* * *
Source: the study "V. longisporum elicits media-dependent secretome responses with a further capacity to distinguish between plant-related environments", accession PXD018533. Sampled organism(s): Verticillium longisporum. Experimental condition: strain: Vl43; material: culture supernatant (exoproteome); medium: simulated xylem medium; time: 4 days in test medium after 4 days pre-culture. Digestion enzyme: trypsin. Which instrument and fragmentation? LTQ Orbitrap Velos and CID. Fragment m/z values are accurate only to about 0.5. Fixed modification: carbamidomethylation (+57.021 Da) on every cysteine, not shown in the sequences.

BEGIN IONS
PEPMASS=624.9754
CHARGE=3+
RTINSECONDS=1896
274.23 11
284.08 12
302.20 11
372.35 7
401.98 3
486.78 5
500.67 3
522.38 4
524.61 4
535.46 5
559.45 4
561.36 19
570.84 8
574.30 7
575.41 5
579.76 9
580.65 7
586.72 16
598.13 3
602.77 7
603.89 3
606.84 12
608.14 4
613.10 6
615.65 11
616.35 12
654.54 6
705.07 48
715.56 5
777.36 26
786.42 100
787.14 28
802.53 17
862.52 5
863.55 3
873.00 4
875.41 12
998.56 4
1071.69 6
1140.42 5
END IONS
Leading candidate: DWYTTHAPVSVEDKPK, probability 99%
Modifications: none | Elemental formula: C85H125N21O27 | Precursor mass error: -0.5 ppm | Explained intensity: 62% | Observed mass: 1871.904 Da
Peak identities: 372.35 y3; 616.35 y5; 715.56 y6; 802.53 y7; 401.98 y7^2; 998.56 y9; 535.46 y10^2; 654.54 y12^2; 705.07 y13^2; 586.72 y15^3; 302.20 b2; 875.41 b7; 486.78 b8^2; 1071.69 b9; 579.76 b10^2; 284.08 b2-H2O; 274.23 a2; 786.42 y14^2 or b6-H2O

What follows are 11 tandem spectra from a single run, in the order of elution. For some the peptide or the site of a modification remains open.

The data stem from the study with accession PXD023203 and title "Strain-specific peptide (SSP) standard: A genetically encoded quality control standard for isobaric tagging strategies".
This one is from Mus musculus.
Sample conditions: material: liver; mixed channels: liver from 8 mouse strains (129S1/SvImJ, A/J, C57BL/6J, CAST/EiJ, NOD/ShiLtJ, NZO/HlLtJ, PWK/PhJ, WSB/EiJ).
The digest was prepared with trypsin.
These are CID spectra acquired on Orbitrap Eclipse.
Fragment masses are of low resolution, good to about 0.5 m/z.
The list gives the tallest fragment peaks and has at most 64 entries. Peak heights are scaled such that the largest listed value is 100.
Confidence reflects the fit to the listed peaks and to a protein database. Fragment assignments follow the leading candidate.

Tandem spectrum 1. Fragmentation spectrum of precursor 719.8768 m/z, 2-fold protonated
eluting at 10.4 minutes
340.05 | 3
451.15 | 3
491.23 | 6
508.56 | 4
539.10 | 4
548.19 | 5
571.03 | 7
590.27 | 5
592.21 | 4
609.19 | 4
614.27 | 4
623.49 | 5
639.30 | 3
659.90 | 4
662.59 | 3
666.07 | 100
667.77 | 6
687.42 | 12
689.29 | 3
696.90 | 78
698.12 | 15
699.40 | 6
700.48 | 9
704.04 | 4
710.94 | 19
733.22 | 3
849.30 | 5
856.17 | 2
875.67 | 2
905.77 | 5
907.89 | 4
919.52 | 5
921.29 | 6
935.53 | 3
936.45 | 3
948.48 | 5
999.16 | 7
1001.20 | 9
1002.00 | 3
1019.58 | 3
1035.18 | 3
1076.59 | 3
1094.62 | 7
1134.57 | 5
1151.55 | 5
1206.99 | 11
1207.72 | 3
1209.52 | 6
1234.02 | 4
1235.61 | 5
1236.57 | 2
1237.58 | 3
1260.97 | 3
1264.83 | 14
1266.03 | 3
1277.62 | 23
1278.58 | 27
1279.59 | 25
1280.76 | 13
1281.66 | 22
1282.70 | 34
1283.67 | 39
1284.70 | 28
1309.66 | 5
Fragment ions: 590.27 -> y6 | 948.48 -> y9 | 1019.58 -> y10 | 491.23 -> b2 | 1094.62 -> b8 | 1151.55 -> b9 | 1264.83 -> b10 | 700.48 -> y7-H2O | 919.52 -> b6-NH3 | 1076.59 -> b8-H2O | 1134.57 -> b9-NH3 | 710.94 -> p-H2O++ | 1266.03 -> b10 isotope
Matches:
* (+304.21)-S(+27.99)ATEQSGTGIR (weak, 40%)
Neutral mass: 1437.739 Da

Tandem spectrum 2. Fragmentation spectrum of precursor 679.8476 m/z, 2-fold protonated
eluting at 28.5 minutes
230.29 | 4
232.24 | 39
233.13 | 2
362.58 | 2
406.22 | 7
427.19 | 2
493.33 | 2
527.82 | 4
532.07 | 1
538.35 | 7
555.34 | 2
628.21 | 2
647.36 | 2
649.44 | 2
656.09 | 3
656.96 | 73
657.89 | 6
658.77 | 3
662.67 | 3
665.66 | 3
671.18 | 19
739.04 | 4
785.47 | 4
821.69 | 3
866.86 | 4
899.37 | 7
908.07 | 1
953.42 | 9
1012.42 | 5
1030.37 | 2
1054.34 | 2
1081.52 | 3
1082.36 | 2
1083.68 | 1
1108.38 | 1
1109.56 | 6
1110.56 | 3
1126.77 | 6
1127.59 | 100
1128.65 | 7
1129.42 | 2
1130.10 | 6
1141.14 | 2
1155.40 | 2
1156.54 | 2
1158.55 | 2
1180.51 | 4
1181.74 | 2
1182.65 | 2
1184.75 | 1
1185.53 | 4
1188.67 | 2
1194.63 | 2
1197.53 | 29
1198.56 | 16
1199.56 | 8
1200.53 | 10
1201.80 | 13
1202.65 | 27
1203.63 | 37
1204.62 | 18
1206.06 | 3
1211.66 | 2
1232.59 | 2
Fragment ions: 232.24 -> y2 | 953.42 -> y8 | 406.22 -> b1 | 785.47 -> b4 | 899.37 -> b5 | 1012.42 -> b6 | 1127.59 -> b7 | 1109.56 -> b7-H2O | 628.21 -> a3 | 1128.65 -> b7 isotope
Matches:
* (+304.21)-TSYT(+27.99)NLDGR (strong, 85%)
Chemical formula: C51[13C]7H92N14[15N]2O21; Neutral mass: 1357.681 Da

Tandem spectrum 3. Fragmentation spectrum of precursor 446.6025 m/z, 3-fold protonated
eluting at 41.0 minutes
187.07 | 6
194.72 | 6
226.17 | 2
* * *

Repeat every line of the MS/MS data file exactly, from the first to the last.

Source: the study "V. longisporum elicits media-dependent secretome responses with a further capacity to distinguish between plant-related environments", accession PXD018533. Sampled organism(s): Verticillium longisporum. Experimental condition: strain: Vl43; material: culture supernatant (exoproteome); medium: simulated xylem medium; time: 4 days in test medium after 4 days pre-culture. Digestion enzyme: trypsin. Which instrument and fragmentation? LTQ Orbitrap Velos and CID. Fragment m/z values are accurate only to about 0.5. Fixed modification: carbamidomethylation (+57.021 Da) on every cysteine, not shown in the sequences.

BEGIN IONS
PEPMASS=624.9754
CHARGE=3+
RTINSECONDS=1896
274.23 11
284.08 12
302.20 11
372.35 7
401.98 3
486.78 5
500.67 3
522.38 4
524.61 4
535.46 5
559.45 4
561.36 19
570.84 8
574.30 7
575.41 5
579.76 9
580.65 7
586.72 16
598.13 3
602.77 7
603.89 3
606.84 12
608.14 4
613.10 6
615.65 11
616.35 12
654.54 6
705.07 48
715.56 5
777.36 26
786.42 100
787.14 28
802.53 17
862.52 5
863.55 3
873.00 4
875.41 12
998.56 4
1071.69 6
1140.42 5
END IONS
Leading candidate: DWYTTHAPVSVEDKPK, probability 99%
Modifications: none | Elemental formula: C85H125N21O27 | Precursor mass error: -0.5 ppm | Explained intensity: 62% | Observed mass: 1871.904 Da
Peak identities: 372.35 y3; 616.35 y5; 715.56 y6; 802.53 y7; 401.98 y7^2; 998.56 y9; 535.46 y10^2; 654.54 y12^2; 705.07 y13^2; 586.72 y15^3; 302.20 b2; 875.41 b7; 486.78 b8^2; 1071.69 b9; 579.76 b10^2; 284.08 b2-H2O; 274.23 a2; 786.42 y14^2 or b6-H2O

What follows are 11 tandem spectra from a single run, in the order of elution. For some the peptide or the site of a modification remains open.

The data stem from the study with accession PXD023203 and title "Strain-specific peptide (SSP) standard: A genetically encoded quality control standard for isobaric tagging strategies".
This one is from Mus musculus.
Sample conditions: material: liver; mixed channels: liver from 8 mouse strains (129S1/SvImJ, A/J, C57BL/6J, CAST/EiJ, NOD/ShiLtJ, NZO/HlLtJ, PWK/PhJ, WSB/EiJ).
The digest was prepared with trypsin.
These are CID spectra acquired on Orbitrap Eclipse.
Fragment masses are of low resolution, good to about 0.5 m/z.
The list gives the tallest fragment peaks and has at most 64 entries. Peak heights are scaled such that the largest listed value is 100.
Confidence reflects the fit to the listed peaks and to a protein database. Fragment assignments follow the leading candidate.

Tandem spectrum 1. Fragmentation spectrum of precursor 719.8768 m/z, 2-fold protonated
eluting at 10.4 minutes
340.05 | 3
451.15 | 3
491.23 | 6
508.56 | 4
539.10 | 4
548.19 | 5
571.03 | 7
590.27 | 5
592.21 | 4
609.19 | 4
614.27 | 4
623.49 | 5
639.30 | 3
659.90 | 4
662.59 | 3
666.07 | 100
667.77 | 6
687.42 | 12
689.29 | 3
696.90 | 78
698.12 | 15
699.40 | 6
700.48 | 9
704.04 | 4
710.94 | 19
733.22 | 3
849.30 | 5
856.17 | 2
875.67 | 2
905.77 | 5
907.89 | 4
919.52 | 5
921.29 | 6
935.53 | 3
936.45 | 3
948.48 | 5
999.16 | 7
1001.20 | 9
1002.00 | 3
1019.58 | 3
1035.18 | 3
1076.59 | 3
1094.62 | 7
1134.57 | 5
1151.55 | 5
1206.99 | 11
1207.72 | 3
1209.52 | 6
1234.02 | 4
1235.61 | 5
1236.57 | 2
1237.58 | 3
1260.97 | 3
1264.83 | 14
1266.03 | 3
1277.62 | 23
1278.58 | 27
1279.59 | 25
1280.76 | 13
1281.66 | 22
1282.70 | 34
1283.67 | 39
1284.70 | 28
1309.66 | 5
Fragment ions: 590.27 -> y6 | 948.48 -> y9 | 1019.58 -> y10 | 491.23 -> b2 | 1094.62 -> b8 | 1151.55 -> b9 | 1264.83 -> b10 | 700.48 -> y7-H2O | 919.52 -> b6-NH3 | 1076.59 -> b8-H2O | 1134.57 -> b9-NH3 | 710.94 -> p-H2O++ | 1266.03 -> b10 isotope
Matches:
* (+304.21)-S(+27.99)ATEQSGTGIR (weak, 40%)
Neutral mass: 1437.739 Da

Tandem spectrum 2. Fragmentation spectrum of precursor 679.8476 m/z, 2-fold protonated
eluting at 28.5 minutes
230.29 | 4
232.24 | 39
233.13 | 2
362.58 | 2
406.22 | 7
427.19 | 2
493.33 | 2
527.82 | 4
532.07 | 1
538.35 | 7
555.34 | 2
628.21 | 2
647.36 | 2
649.44 | 2
656.09 | 3
656.96 | 73
657.89 | 6
658.77 | 3
662.67 | 3
665.66 | 3
671.18 | 19
739.04 | 4
785.47 | 4
821.69 | 3
866.86 | 4
899.37 | 7
908.07 | 1
953.42 | 9
1012.42 | 5
1030.37 | 2
1054.34 | 2
1081.52 | 3
1082.36 | 2
1083.68 | 1
1108.38 | 1
1109.56 | 6
1110.56 | 3
1126.77 | 6
1127.59 | 100
1128.65 | 7
1129.42 | 2
1130.10 | 6
1141.14 | 2
1155.40 | 2
1156.54 | 2
1158.55 | 2
1180.51 | 4
1181.74 | 2
1182.65 | 2
1184.75 | 1
1185.53 | 4
1188.67 | 2
1194.63 | 2
1197.53 | 29
1198.56 | 16
1199.56 | 8
1200.53 | 10
1201.80 | 13
1202.65 | 27
1203.63 | 37
1204.62 | 18
1206.06 | 3
1211.66 | 2
1232.59 | 2
Fragment ions: 232.24 -> y2 | 953.42 -> y8 | 406.22 -> b1 | 785.47 -> b4 | 899.37 -> b5 | 1012.42 -> b6 | 1127.59 -> b7 | 1109.56 -> b7-H2O | 628.21 -> a3 | 1128.65 -> b7 isotope
Matches:
* (+304.21)-TSYT(+27.99)NLDGR (strong, 85%)
Chemical formula: C51[13C]7H92N14[15N]2O21; Neutral mass: 1357.681 Da

Tandem spectrum 3. Fragmentation spectrum of precursor 446.6025 m/z, 3-fold protonated
eluting at 41.0 minutes
187.07 | 6
194.72 | 6
226.17 | 2